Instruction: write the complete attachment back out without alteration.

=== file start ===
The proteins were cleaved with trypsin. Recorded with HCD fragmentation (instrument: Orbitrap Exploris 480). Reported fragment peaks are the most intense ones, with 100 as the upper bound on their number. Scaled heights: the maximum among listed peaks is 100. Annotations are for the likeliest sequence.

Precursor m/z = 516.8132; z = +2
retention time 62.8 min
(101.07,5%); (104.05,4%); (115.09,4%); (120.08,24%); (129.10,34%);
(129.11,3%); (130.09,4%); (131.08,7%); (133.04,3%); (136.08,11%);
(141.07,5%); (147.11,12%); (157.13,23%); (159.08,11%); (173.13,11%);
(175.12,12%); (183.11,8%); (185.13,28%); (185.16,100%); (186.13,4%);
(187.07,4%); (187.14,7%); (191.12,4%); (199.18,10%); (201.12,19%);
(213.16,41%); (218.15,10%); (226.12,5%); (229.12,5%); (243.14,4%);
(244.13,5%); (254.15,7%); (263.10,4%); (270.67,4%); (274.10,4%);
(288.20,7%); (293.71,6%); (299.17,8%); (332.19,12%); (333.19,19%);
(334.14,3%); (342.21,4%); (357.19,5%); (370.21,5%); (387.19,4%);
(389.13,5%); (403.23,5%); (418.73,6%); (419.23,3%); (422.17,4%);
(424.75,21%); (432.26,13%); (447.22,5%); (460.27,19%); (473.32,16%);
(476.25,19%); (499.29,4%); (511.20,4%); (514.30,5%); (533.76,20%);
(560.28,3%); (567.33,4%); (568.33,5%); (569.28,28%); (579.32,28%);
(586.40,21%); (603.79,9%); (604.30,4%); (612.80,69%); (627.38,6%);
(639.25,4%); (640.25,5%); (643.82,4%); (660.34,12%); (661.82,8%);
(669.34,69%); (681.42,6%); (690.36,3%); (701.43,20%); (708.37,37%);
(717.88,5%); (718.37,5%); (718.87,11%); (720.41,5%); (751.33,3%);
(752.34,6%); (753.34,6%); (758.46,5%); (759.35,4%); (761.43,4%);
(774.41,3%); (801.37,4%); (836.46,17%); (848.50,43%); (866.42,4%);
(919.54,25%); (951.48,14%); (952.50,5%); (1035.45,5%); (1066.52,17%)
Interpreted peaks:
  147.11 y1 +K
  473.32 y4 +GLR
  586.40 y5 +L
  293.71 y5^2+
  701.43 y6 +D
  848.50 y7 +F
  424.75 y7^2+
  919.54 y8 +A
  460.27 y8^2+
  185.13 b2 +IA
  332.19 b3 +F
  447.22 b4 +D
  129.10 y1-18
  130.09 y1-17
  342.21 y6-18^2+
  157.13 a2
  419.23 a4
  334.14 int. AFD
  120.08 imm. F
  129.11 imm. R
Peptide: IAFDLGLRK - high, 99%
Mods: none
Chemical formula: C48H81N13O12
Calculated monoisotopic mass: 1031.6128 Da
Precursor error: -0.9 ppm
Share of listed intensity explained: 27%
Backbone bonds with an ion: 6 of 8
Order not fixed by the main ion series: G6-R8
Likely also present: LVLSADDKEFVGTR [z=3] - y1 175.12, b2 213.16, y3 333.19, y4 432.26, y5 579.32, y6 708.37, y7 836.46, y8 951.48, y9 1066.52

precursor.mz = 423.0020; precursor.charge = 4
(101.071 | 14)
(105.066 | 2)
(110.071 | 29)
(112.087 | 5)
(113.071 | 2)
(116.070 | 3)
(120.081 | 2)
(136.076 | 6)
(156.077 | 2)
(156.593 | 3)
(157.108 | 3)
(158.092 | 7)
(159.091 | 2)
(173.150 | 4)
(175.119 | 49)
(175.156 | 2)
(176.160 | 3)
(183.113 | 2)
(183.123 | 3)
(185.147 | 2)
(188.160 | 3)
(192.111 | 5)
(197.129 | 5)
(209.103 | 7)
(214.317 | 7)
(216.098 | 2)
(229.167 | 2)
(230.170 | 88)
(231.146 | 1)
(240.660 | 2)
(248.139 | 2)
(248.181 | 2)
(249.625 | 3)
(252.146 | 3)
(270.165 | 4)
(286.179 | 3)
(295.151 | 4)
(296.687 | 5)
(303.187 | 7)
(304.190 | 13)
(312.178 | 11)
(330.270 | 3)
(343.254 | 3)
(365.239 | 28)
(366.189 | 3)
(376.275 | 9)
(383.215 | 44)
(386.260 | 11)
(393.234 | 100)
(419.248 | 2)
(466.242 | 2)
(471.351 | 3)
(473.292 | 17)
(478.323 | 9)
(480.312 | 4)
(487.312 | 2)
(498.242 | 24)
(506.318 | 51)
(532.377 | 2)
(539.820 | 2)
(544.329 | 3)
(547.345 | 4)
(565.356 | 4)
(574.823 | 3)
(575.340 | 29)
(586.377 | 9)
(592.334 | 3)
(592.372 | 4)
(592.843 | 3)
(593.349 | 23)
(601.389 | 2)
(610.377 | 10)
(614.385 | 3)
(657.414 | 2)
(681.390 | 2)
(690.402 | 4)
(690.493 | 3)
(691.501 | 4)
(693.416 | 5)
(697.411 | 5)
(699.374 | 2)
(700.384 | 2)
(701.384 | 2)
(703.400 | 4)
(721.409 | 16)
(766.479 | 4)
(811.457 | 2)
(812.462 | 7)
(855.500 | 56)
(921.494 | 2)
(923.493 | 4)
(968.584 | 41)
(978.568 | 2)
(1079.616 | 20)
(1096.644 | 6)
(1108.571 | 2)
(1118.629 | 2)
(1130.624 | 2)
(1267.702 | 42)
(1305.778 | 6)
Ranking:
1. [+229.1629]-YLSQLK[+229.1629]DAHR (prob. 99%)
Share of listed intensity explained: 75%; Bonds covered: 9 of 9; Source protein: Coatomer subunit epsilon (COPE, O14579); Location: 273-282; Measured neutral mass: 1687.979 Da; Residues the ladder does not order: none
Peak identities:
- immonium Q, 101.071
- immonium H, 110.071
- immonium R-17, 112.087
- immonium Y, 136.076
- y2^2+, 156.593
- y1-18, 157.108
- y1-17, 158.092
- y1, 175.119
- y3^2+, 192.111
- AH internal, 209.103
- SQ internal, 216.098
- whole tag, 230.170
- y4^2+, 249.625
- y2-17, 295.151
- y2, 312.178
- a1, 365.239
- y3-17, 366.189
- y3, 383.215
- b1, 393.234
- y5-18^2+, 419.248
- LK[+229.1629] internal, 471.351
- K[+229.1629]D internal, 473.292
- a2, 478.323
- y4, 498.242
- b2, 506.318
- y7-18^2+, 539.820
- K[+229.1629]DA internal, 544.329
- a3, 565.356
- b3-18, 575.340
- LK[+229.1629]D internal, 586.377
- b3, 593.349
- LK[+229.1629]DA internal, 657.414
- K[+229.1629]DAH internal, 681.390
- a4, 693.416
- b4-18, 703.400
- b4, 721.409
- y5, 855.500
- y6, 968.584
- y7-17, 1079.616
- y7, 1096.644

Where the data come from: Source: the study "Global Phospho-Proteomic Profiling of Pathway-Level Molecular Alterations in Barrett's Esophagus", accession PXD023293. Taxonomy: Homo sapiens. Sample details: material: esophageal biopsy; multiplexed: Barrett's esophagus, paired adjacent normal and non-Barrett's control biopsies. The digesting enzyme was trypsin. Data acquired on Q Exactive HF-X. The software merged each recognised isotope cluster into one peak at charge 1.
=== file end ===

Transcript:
The proteins were cleaved with trypsin. Recorded with HCD fragmentation (instrument: Orbitrap Exploris 480). Reported fragment peaks are the most intense ones, with 100 as the upper bound on their number. Scaled heights: the maximum among listed peaks is 100. Annotations are for the likeliest sequence.

Precursor m/z = 516.8132; z = +2
retention time 62.8 min
(101.07,5%); (104.05,4%); (115.09,4%); (120.08,24%); (129.10,34%);
(129.11,3%); (130.09,4%); (131.08,7%); (133.04,3%); (136.08,11%);
(141.07,5%); (147.11,12%); (157.13,23%); (159.08,11%); (173.13,11%);
(175.12,12%); (183.11,8%); (185.13,28%); (185.16,100%); (186.13,4%);
(187.07,4%); (187.14,7%); (191.12,4%); (199.18,10%); (201.12,19%);
(213.16,41%); (218.15,10%); (226.12,5%); (229.12,5%); (243.14,4%);
(244.13,5%); (254.15,7%); (263.10,4%); (270.67,4%); (274.10,4%);
(288.20,7%); (293.71,6%); (299.17,8%); (332.19,12%); (333.19,19%);
(334.14,3%); (342.21,4%); (357.19,5%); (370.21,5%); (387.19,4%);
(389.13,5%); (403.23,5%); (418.73,6%); (419.23,3%); (422.17,4%);
(424.75,21%); (432.26,13%); (447.22,5%); (460.27,19%); (473.32,16%);
(476.25,19%); (499.29,4%); (511.20,4%); (514.30,5%); (533.76,20%);
(560.28,3%); (567.33,4%); (568.33,5%); (569.28,28%); (579.32,28%);
(586.40,21%); (603.79,9%); (604.30,4%); (612.80,69%); (627.38,6%);
(639.25,4%); (640.25,5%); (643.82,4%); (660.34,12%); (661.82,8%);
(669.34,69%); (681.42,6%); (690.36,3%); (701.43,20%); (708.37,37%);
(717.88,5%); (718.37,5%); (718.87,11%); (720.41,5%); (751.33,3%);
(752.34,6%); (753.34,6%); (758.46,5%); (759.35,4%); (761.43,4%);
(774.41,3%); (801.37,4%); (836.46,17%); (848.50,43%); (866.42,4%);
(919.54,25%); (951.48,14%); (952.50,5%); (1035.45,5%); (1066.52,17%)
Interpreted peaks:
  147.11 y1 +K
  473.32 y4 +GLR
  586.40 y5 +L
  293.71 y5^2+
  701.43 y6 +D
  848.50 y7 +F
  424.75 y7^2+
  919.54 y8 +A
  460.27 y8^2+
  185.13 b2 +IA
  332.19 b3 +F
  447.22 b4 +D
  129.10 y1-18
  130.09 y1-17
  342.21 y6-18^2+
  157.13 a2
  419.23 a4
  334.14 int. AFD
  120.08 imm. F
  129.11 imm. R
Peptide: IAFDLGLRK - high, 99%
Mods: none
Chemical formula: C48H81N13O12
Calculated monoisotopic mass: 1031.6128 Da
Precursor error: -0.9 ppm
Share of listed intensity explained: 27%
Backbone bonds with an ion: 6 of 8
Order not fixed by the main ion series: G6-R8
Likely also present: LVLSADDKEFVGTR [z=3] - y1 175.12, b2 213.16, y3 333.19, y4 432.26, y5 579.32, y6 708.37, y7 836.46, y8 951.48, y9 1066.52

precursor.mz = 423.0020; precursor.charge = 4
(101.071 | 14)
(105.066 | 2)
(110.071 | 29)
(112.087 | 5)
(113.071 | 2)
(116.070 | 3)
(120.081 | 2)
(136.076 | 6)
(156.077 | 2)
(156.593 | 3)
(157.108 | 3)
(158.092 | 7)
(159.091 | 2)
(173.150 | 4)
(175.119 | 49)
(175.156 | 2)
(176.160 | 3)
(183.113 | 2)
(183.123 | 3)
(185.147 | 2)
(188.160 | 3)
(192.111 | 5)
(197.129 | 5)
(209.103 | 7)
(214.317 | 7)
(216.098 | 2)
(229.167 | 2)
(230.170 | 88)
(231.146 | 1)
(240.660 | 2)
(248.139 | 2)
(248.181 | 2)
(249.625 | 3)
(252.146 | 3)
(270.165 | 4)
(286.179 | 3)
(295.151 | 4)
(296.687 | 5)
(303.187 | 7)
(304.190 | 13)
(312.178 | 11)
(330.270 | 3)
(343.254 | 3)
(365.239 | 28)
(366.189 | 3)
(376.275 | 9)
(383.215 | 44)
(386.260 | 11)
(393.234 | 100)
(419.248 | 2)
(466.242 | 2)
(471.351 | 3)
(473.292 | 17)
(478.323 | 9)
(480.312 | 4)
(487.312 | 2)
(498.242 | 24)
(506.318 | 51)
(532.377 | 2)
(539.820 | 2)
(544.329 | 3)
(547.345 | 4)
(565.356 | 4)
(574.823 | 3)
(575.340 | 29)
(586.377 | 9)
(592.334 | 3)
(592.372 | 4)
(592.843 | 3)
(593.349 | 23)
(601.389 | 2)
(610.377 | 10)
(614.385 | 3)
(657.414 | 2)
(681.390 | 2)
(690.402 | 4)
(690.493 | 3)
(691.501 | 4)
(693.416 | 5)
(697.411 | 5)
(699.374 | 2)
(700.384 | 2)
(701.384 | 2)
(703.400 | 4)
(721.409 | 16)
(766.479 | 4)
(811.457 | 2)
(812.462 | 7)
(855.500 | 56)
(921.494 | 2)
(923.493 | 4)
(968.584 | 41)
(978.568 | 2)
(1079.616 | 20)
(1096.644 | 6)
(1108.571 | 2)
(1118.629 | 2)
(1130.624 | 2)
(1267.702 | 42)
(1305.778 | 6)
Ranking:
1. [+229.1629]-YLSQLK[+229.1629]DAHR (prob. 99%)
Share of listed intensity explained: 75%; Bonds covered: 9 of 9; Source protein: Coatomer subunit epsilon (COPE, O14579); Location: 273-282; Measured neutral mass: 1687.979 Da; Residues the ladder does not order: none
Peak identities:
- immonium Q, 101.071
- immonium H, 110.071
- immonium R-17, 112.087
- immonium Y, 136.076
- y2^2+, 156.593
- y1-18, 157.108
- y1-17, 158.092
- y1, 175.119
- y3^2+, 192.111
- AH internal, 209.103
- SQ internal, 216.098
- whole tag, 230.170
- y4^2+, 249.625
- y2-17, 295.151
- y2, 312.178
- a1, 365.239
- y3-17, 366.189
- y3, 383.215
- b1, 393.234
- y5-18^2+, 419.248
- LK[+229.1629] internal, 471.351
- K[+229.1629]D internal, 473.292
- a2, 478.323
- y4, 498.242
- b2, 506.318
- y7-18^2+, 539.820
- K[+229.1629]DA internal, 544.329
- a3, 565.356
- b3-18, 575.340
- LK[+229.1629]D internal, 586.377
- b3, 593.349
- LK[+229.1629]DA internal, 657.414
- K[+229.1629]DAH internal, 681.390
- a4, 693.416
- b4-18, 703.400
- b4, 721.409
- y5, 855.500
- y6, 968.584
- y7-17, 1079.616
- y7, 1096.644

Where the data come from: Source: the study "Global Phospho-Proteomic Profiling of Pathway-Level Molecular Alterations in Barrett's Esophagus", accession PXD023293. Taxonomy: Homo sapiens. Sample details: material: esophageal biopsy; multiplexed: Barrett's esophagus, paired adjacent normal and non-Barrett's control biopsies. The digesting enzyme was trypsin. Data acquired on Q Exactive HF-X. The software merged each recognised isotope cluster into one peak at charge 1.